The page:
MOSCOW — The Moscow City Court on Wednesday upheld a district court’s decision to ban gay parades in Moscow for the next 100 years, dismissing an appeal by the LGBT advocacy group, “Moscow Pride/Gay Russia.”
Earlier, the Tverskoy district court ruled that a decision by the Moscow municipal government to ban gay pride parades from March 2012 till May 2112, was lawful.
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The activists sought to use a loophole in the law that only determines the deadline for submitting rally applications (no later than 30-45 days before the event), but does not state how far in advance events can be submitted.
Nikolay Alekseyev, one of the leaders of the Russian LGBT community and organizer of gay pride events, told LGBTQ Nation that he intended to appeal the decision in the Moscow City Court Presidium, and that if the highest Russian instance also rules against him, to address the European Court of Human Rights.
Russia is a signatory nation to the European Human Rights Charter and Declaration.
Alexeyev won the first ever case at the European Court of Human Rights on LGBT human rights violations in Russia. In October 2010, the Court issued a verdict affirming that the 164 bans on gay pride marches and events between 2006 and 2008 were in violation of the constitutionally protected right to freedom of assembly.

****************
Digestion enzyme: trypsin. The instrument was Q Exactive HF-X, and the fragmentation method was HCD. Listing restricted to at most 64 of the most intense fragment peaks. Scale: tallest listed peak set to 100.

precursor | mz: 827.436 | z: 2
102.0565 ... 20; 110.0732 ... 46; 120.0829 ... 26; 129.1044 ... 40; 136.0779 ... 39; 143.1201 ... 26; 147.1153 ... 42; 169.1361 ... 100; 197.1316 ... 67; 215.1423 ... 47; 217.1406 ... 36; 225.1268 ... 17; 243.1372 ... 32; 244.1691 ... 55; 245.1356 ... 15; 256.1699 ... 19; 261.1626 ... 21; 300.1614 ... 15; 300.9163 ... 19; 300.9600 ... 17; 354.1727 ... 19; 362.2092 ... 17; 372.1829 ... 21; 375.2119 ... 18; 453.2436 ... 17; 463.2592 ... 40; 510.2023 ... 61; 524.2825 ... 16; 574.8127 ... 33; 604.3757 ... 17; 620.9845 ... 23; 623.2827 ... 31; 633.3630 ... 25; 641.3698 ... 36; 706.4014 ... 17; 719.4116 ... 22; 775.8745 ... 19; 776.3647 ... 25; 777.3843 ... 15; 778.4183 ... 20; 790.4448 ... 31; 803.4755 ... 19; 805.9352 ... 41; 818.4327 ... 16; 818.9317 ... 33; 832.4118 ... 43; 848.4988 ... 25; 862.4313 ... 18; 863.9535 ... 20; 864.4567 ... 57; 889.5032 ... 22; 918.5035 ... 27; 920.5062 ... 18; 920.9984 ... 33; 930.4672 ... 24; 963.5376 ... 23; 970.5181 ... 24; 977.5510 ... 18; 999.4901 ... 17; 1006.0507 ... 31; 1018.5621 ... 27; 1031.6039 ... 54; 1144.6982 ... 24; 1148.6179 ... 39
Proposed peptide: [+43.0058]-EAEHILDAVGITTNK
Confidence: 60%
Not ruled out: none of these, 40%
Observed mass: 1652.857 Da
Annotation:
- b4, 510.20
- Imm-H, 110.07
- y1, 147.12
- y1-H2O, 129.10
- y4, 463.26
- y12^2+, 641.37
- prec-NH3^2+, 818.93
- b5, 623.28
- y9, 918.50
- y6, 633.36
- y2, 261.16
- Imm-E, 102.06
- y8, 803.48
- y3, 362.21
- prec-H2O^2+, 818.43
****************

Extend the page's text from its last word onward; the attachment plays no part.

In April 2011, the ECHR decision in Alekseyev v. Russia came into force after the Russian government lost its appeal in Strasbourg.
“They refuse our requests every time, but in Strasbourg they recognize these rulings as unlawful. But time does not stand still, we ask for a new event and again they refuse us,” Alekseyev noted.
“It’s a matter of grave concern that Moscow’s municipal government has again marginalized the city’s gay community,” said Jasmine O’Connor, a spokesperson for Stonewall UK. “It’s another sign of the dire situation for Russia’s 8.5 million lesbian, gay and bisexual people, whose human rights are routinely abused by the government and police.”
“We’ll continue to press the British government to do all it can to confront homophobic human rights abuses worldwide,” O’Connor said.
In May, a total of 40 people, mostly gay rights activists, were detained in Moscow after they attempted to hold two demonstrations demanding the right to hold a gay pride parade in the Russian capital city.
A spokesperson for the U.S. State Department deferred comment, and instead referenced a statement released in February regarding the American position on LGBT rights in the Russian Federation:
“We are concerned by proposed local legislation in Russia that would severely restrict freedoms of expression and assembly for lesbian, gay, bisexual, and transgender (LGBT) individuals, and indeed all Russians. […] We have called on Russian officials to safeguard these freedoms, and to foster an environment which promotes respect for the rights of all citizens.”